Where Japan Visa’s certified immigration professionals are handling the Spouse (Dependents) Visa application, the notification from the immigration authorities is sent to our office. Japan Visa then collects the COE from the regional immigration office and either forwards it to the Applicant or prepares a change of status application (see Step 6 below).

Step 6

Obtain Spouse (Dependents) Status of Residence (SOR).

Once an Applicant has the Spouse (Dependents) Visa COE in hand, the next step is for her to exchange the COE for Spouse (Dependents) “Status of Residence” (usually abbreviated as “SOR”).

Technically speaking, it is the Spouse (Dependents) SOR that will form the basis of the Applicant actually living and working in Japan.

There are two methods for converting the COE to Spouse (Dependents) SOR:

1. Exchange the Spouse (Dependents) COE at a Japanese embassy or Consul outside Japan.

This is the traditional route for obtaining Spouse (Dependents) SOR.

The Applicant first exchanges the Spouse (Dependents) Visa COE for a Spouse (Dependents) Visa at a Japanese embassy or consul outside Japan. The process generally takes two to three business days.

The Applicant then travels to Japan and is granted Spouse (Dependents) SOR at the port of entry.

2. Undertake a Change of Status to Spouse (Dependents) SOR in Japan.

In some cases, an alternative may be for the holder of a Spouse (Dependents) COE to enter Japan under the Japan Visa Waiver Program or some other form of short-term entry. The Applicant then applies for Spouse (Dependents) SOR via a change of status at a regional immigration office in Japan.

A change of status takes approximately two weeks. During that time, it is not possible for the Applicant to travel outside Japan.

Where the change of status route is utilized, Japan Visa’s certified immigration professionals can undertake the necessary procedures at the regional immigration office in Japan.

Japan Residence Card

Whether you receive your Spouse (Dependents) SOR at the airport upon entering Japan or via a change of status application filed at a regional immigration office in Japan (see Step 6 above), you will receive a Japan Residence Card.

This is an official identification card that includes an IC chip. The Residence Card contains personal information such as your name, address, birth date, residence status (in this case, Spouse (Dependents) SOR), period of stay, etc.

You are required to carry your Residence Card at all times.

Step 7

Consider applying for a Japan Re-entry Permit.

Up until July 2012, if you held Spouse (Dependents) SOR and wished to temporarily leave Japan (e.g., for vacation, business, etc.) it was necessary to obtain a Re-entry Permit for Japan in advance of travelling.

However, it is now possible to leave Japan for up to 12 months without a Re-Entry Permit.

If there is any possibility that a trip outside Japan will last for more than 12 months, an individual holding Spouse (Dependents) SOR should ensure that they have a Re-entry Permit. This can be obtained at regional immigration office in Japan.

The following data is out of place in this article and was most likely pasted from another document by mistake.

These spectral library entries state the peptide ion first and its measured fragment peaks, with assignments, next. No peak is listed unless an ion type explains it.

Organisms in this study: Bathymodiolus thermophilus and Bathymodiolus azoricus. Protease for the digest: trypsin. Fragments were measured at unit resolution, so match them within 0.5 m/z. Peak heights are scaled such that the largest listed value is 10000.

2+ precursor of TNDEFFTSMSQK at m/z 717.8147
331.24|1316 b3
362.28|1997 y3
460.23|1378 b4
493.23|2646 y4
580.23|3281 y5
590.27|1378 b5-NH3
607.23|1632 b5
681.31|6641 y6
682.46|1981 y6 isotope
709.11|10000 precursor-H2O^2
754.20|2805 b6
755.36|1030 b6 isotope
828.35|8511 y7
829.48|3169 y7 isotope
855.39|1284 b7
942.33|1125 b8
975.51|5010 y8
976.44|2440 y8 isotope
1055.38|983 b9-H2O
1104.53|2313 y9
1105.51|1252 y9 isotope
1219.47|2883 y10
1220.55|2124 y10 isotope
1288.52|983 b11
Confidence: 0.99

Some Important Considerations AFTER Receiving your Spouse (Dependents) Visa

There are three particularly important tax matters to bear in mind as you live and work in Japan:

1. Japanese Tax for holders of Spouse (Dependents) SOR

Spouse (Dependents) SOR is basically a non-working category so in most cases you will have minimum involvement with Japanese taxes. However, in some cases, you may obtain permission to undertake limited party-time work. In such cases, your employer will likely handle most Japan tax matters on your behalf. This may be done by way of withholding tax deducted each month and a year-end adjustment as part of the December payroll.

If you have multiple jobs or if you have other sources of income you may need to submit a Japanese tax return by 15 March each year. It is very important that you understand your Japan tax obligations since no extensions are available.

Complying with your Japanese tax obligations is essential in order to renew your visa.

2. US Tax for holders of Spouse (Dependents) SOR

If the holder of Spouse (Dependents) SOR is a US citizen or green card holder, they may continue to have US tax obligations even while living in Japan.

The US rules applicable to Americans living overseas are complex and constantly changing. In order to avoid possible penalties, anyone with a US tax filing obligation should seek specialist advice to ensure that they fulfill their US tax obligations.

3. Taxes when the holder of Spouse (Dependents) SOR leaves Japan

Before leaving Japan, the holder of Spouse (Dependents) SOR is required to fully settle her taxes or appoint a tax agent.

It should also be noted that Japanese local tax is assessed based on where you live on 1 January each year. As a result, departing Japan prior to 1 January may result in tax savings.

The above is provided for general information purposes only and does not constitute advice to undertake or refrain from undertaking any action. Only qualified Japanese professionals are able to advise on Japan immigration, legal, and tax matters.